That is why the finance minister’s exhortation that “Every bank should be professional” rings hollow. Recently SBI wrote off Rs.1.23 lakh crore with a paltry recovery of Rs.8,969 crore. Canara Bank wrote off Rs. 47,310 crore with a recovery rate of just 19%. Bank of Maharashtra wrote off Rs.7,100 crore with a recover of just 4%. Bank of India refused to share any information on loan write-offs over the past eight years by giving an excuse that it would 'disproportionately divert its resources'! According to its annual reports, however, the bank wrote off Rs.57,275 crore and recovered just 23% or Rs,13,560 crore over the past eight years.
Collectively, Indian banks(largely government owned banks) wrote off Rs.2.12 lakh crore of bad loans in 2018-19.
It must be underscored that all bad loans are nothing but a squandering of taxpayers’ money. Much of the ‘bad loan’ was either non-application of mind, or collusion. Very few cases were a result of business decisions gone wrong. Officers who cleared such collusive loans need to be punished, not rewarded with sinecures or higher retirement benefits. This is true of government officials and politicians as well.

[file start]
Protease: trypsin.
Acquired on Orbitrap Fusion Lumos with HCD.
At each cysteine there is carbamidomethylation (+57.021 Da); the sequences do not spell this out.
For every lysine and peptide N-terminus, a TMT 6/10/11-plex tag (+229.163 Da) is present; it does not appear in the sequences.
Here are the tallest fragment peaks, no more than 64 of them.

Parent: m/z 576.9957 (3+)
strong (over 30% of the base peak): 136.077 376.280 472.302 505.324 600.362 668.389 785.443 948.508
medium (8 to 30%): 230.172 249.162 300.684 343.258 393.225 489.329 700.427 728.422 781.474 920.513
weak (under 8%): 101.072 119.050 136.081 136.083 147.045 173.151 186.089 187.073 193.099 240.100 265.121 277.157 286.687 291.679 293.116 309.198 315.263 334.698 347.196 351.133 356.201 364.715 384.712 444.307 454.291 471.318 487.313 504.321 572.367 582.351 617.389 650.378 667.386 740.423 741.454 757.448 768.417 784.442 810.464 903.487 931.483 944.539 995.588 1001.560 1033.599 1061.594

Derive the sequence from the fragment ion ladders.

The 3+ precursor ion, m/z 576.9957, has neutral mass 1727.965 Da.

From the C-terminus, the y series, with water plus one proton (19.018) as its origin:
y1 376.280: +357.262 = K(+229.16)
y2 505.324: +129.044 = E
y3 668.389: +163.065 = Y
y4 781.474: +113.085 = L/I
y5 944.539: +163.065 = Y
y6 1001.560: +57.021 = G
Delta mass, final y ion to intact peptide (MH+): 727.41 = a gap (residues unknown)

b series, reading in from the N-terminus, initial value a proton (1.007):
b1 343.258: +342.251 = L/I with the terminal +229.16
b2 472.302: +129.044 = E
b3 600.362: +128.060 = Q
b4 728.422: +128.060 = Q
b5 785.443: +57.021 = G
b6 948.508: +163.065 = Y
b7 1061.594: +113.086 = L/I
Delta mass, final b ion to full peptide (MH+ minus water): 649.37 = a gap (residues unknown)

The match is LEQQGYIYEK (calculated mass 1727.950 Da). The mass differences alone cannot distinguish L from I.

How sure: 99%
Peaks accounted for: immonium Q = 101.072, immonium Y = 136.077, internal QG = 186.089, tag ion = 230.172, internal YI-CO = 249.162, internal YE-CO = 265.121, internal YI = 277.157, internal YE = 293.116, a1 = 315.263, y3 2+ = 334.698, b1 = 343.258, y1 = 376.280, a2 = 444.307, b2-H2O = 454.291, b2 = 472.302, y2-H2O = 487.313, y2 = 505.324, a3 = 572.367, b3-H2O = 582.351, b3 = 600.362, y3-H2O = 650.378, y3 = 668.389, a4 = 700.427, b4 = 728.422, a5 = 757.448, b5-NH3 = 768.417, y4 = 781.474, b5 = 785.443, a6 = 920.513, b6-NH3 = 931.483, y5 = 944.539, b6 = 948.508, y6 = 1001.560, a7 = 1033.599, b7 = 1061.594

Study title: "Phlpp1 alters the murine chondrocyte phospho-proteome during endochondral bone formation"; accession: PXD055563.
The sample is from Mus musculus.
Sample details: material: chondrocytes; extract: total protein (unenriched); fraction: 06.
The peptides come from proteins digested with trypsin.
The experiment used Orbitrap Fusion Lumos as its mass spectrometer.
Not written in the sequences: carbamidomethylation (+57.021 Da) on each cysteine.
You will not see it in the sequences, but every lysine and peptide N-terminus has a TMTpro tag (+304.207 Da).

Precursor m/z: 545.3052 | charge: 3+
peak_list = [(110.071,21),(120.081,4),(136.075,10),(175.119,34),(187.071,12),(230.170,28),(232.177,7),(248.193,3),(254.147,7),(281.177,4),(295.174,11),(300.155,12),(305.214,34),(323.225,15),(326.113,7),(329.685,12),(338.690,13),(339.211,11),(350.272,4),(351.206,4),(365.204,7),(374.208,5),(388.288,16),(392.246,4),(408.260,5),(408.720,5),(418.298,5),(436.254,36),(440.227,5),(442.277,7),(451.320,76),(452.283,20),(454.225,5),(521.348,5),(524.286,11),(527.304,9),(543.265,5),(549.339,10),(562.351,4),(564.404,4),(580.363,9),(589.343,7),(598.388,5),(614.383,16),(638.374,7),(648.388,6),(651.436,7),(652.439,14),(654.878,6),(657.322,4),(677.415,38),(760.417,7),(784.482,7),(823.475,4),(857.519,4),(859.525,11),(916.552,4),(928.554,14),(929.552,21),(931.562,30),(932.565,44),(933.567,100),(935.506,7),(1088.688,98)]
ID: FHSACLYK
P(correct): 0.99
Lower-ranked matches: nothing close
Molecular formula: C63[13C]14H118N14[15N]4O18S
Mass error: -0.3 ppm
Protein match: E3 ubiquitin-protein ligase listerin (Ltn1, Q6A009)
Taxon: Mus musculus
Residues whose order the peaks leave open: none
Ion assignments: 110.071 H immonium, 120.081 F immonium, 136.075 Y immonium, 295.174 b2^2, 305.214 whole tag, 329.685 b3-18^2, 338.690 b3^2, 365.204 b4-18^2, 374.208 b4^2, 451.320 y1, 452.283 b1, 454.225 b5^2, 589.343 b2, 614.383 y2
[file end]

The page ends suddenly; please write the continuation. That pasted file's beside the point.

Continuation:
There is no doubt that the market for digital transactions is growing rapidly (see chart). It is expected to double in five years. The growth rates could be higher, because India remains an under-penetrated market compared to what is happening in the rest of the world.
At such a time, and with such a huge opportunity, there is a need for more robust systems, greater accountability, traceability, and market competition. The finance minister’s demand that only one payment system should be promoted, that only one type of card should be given out, and with an NPCI not willing to keep a track record of payments and account numbers –all these are pointers to a grave crisis looming large. There is a danger that each of the finance minister’s prescriptions could cause grievous harm to the financial edifice (or whatever is left of it) in India. The exhortation to link Aadhaar to PAN is therefore not just foolishness. It borders on the verge of promoting illegality.
The finance minister needs to be a bit more careful about issuing such ‘commandments. Indian banks are already at the edge of a precipice. Don’t push them further. It could damage the very economy that is being sought to be revived on the slogan of atma nirbharta.
The author is consulting editor with FPJ